Working Towards A Progressive Future...
STONE RIDGE – The curse of greater-than-needed outdoor illumination on neighbors and whole neighborhoods is something that those who suffer it can talk about at length. These days, planning boards are extremely careful about exterior lighting for new and refitted buildings... But it was not always so. Street lights in many of our towns remain an example of too much light, and energy, carelessly distributed.
In Marbletown, they've been tackling this issue and discovering some minor embarrassments. But also working to ready themselves for a more energy-efficient and neighborhood-sensitive approach to lighting, according to supervisor Michael Warren.
"We've surveyed every single street light in the town, where they are, what they're doing, and what the wattage or power consumption is. One thing we found was that a lot of people don't like them. Another thing is that they don't meet Dark Sky standards," he said. "For years we've had neighborhoods complaining about these huge moon globes we have and now we're getting them replaced, going from 400 watt sodium lamps to 80 watt LEDs. We save money on the electric bill, and they're more efficient in every way and dark sky compliant."
Two years ago, Governor Cuomo signed a "Healthy, Safe and Energy Efficient Outdoor Lighting Act" that set new standards for exterior lights designed to cut out light leaking above the horizontal plane of the fixture. Beyond that the state is now examining roadway lighting in a "passive first" way: If a stretch of road doesn't have an intersection, then all it will need will be reflective signs and road surfaces. This represents a huge shift in the thinking about exterior lighting... and also starts to draw governmentally-set standards closer to those suggested by the International Dark Sky Association, a non-profit formed in 1988 "to preserve and protect the night time environment and our heritage of dark skies through quality outdoor lighting" that's been effective at preserving night-sky spots around the nation and globe.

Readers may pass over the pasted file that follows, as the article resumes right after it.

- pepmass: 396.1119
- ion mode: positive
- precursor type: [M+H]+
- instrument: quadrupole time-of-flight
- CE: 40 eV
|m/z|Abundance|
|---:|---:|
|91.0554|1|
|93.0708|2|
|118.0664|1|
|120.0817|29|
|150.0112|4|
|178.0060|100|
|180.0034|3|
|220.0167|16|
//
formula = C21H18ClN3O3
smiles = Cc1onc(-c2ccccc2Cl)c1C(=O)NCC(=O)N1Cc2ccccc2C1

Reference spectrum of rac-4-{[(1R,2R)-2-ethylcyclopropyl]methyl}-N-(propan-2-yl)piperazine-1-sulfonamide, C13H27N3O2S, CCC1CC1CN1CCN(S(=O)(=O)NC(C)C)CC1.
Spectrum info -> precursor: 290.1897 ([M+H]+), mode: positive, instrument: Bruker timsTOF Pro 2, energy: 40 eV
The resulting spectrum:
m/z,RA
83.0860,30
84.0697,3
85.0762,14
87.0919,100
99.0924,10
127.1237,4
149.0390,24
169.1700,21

"We disconnected our first ten streetlights but we also found we had a number of lights that hadn't been on in years. No one had complained about them being off, so nobody bothered to fix them. We even found one that was lying down in a field," Warren continued, acknowledging his own town's efforts to restore an ageless sense of night sky to itself. "Anyway, every light is on a numbered pole and we matched their numbers with the Central Hudson list. It was eye opening. We found that we were paying not just for the lights that hadn't been on in years, but even for lights that never existed, or don't exist now."
Just goes to show what turns up when you start looking into things, Warren noted.
"It's the town's responsibility. We need to be sure we know what we're paying for," the supervisor added, bringing the issues at hand back to the sort of dollars and cents parameters many like to see their government working within. "We made sure that we got the lights turned back on in areas that are dangerous. And Central Hudson installed LED lights, which produce a much tighter area of illumination... We added a light at the junction of Tongore Road and Route 209 that shines just on that intersection and doesn't disturb the neighbors."
Next up, Warren added, will be his town's central community of Stone Ridge.
"We are looking there; some of the lights in Stone Ridge are redundant. And we are working with Central Hudson about the lights we are going to keep," he concluded. "We have a priority list now to get LEDs in places where we still need the safety of outdoor lights, even though Central Hudson assures us they will eventually replace all sodium lamps with LEDS."
The move to greater efficiency continues at the new Rondout Municipal Center in Cottekill, too. "We've already done it in this building," Warren said from his offices there. "All our lights are LED, including the exterior lights. We had a grant from NYSERDA for this, and all the lights are directional with no light leakage out of the areas meant to be lit."
Warren added that credit must be extended to Tom Konrad, head of the Marbletown Environmental Conservation Commission.
"Tom and the others did a fabulous job on this," he said. "They're helping lead us all forward into becoming a municipal leader in many areas."